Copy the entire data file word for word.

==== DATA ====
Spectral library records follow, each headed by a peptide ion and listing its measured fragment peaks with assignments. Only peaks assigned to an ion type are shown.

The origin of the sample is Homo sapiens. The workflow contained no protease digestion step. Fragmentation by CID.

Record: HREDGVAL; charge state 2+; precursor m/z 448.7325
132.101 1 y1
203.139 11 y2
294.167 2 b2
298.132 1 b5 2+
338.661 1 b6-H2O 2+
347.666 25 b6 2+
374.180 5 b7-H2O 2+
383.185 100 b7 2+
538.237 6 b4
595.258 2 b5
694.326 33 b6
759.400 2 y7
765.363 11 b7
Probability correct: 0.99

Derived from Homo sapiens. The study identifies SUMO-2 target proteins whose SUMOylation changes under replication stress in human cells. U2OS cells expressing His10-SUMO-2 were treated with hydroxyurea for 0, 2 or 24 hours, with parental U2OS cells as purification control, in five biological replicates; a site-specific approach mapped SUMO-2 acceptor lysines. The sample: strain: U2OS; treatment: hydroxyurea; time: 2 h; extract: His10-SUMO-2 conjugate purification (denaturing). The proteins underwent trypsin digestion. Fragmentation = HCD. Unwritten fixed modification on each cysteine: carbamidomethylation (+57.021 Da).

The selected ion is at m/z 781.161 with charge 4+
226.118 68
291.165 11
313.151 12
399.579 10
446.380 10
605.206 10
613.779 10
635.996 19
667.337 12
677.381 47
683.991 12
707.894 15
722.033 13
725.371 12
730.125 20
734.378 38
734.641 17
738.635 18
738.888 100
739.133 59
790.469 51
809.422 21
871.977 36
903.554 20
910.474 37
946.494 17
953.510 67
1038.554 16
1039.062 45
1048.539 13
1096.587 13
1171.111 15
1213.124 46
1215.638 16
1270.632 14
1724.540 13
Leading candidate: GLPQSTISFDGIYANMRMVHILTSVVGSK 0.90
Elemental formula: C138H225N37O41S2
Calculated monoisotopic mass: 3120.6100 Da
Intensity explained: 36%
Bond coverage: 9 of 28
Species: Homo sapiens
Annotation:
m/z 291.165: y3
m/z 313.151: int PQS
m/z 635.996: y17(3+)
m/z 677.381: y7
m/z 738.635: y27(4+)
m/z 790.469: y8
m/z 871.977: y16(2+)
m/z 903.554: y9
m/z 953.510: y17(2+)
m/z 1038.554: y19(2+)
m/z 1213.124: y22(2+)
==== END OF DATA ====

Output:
Spectral library records follow, each headed by a peptide ion and listing its measured fragment peaks with assignments. Only peaks assigned to an ion type are shown.

The origin of the sample is Homo sapiens. The workflow contained no protease digestion step. Fragmentation by CID.

Record: HREDGVAL; charge state 2+; precursor m/z 448.7325
132.101 1 y1
203.139 11 y2
294.167 2 b2
298.132 1 b5 2+
338.661 1 b6-H2O 2+
347.666 25 b6 2+
374.180 5 b7-H2O 2+
383.185 100 b7 2+
538.237 6 b4
595.258 2 b5
694.326 33 b6
759.400 2 y7
765.363 11 b7
Probability correct: 0.99

Derived from Homo sapiens. The study identifies SUMO-2 target proteins whose SUMOylation changes under replication stress in human cells. U2OS cells expressing His10-SUMO-2 were treated with hydroxyurea for 0, 2 or 24 hours, with parental U2OS cells as purification control, in five biological replicates; a site-specific approach mapped SUMO-2 acceptor lysines. The sample: strain: U2OS; treatment: hydroxyurea; time: 2 h; extract: His10-SUMO-2 conjugate purification (denaturing). The proteins underwent trypsin digestion. Fragmentation = HCD. Unwritten fixed modification on each cysteine: carbamidomethylation (+57.021 Da).

The selected ion is at m/z 781.161 with charge 4+
226.118 68
291.165 11
313.151 12
399.579 10
446.380 10
605.206 10
613.779 10
635.996 19
667.337 12
677.381 47
683.991 12
707.894 15
722.033 13
725.371 12
730.125 20
734.378 38
734.641 17
738.635 18
738.888 100
739.133 59
790.469 51
809.422 21
871.977 36
903.554 20
910.474 37
946.494 17
953.510 67
1038.554 16
1039.062 45
1048.539 13
1096.587 13
1171.111 15
1213.124 46
1215.638 16
1270.632 14
1724.540 13
Leading candidate: GLPQSTISFDGIYANMRMVHILTSVVGSK 0.90
Elemental formula: C138H225N37O41S2
Calculated monoisotopic mass: 3120.6100 Da
Intensity explained: 36%
Bond coverage: 9 of 28
Species: Homo sapiens
Annotation:
m/z 291.165: y3
m/z 313.151: int PQS
m/z 635.996: y17(3+)
m/z 677.381: y7
m/z 738.635: y27(4+)
m/z 790.469: y8
m/z 871.977: y16(2+)
m/z 903.554: y9
m/z 953.510: y17(2+)
m/z 1038.554: y19(2+)
m/z 1213.124: y22(2+)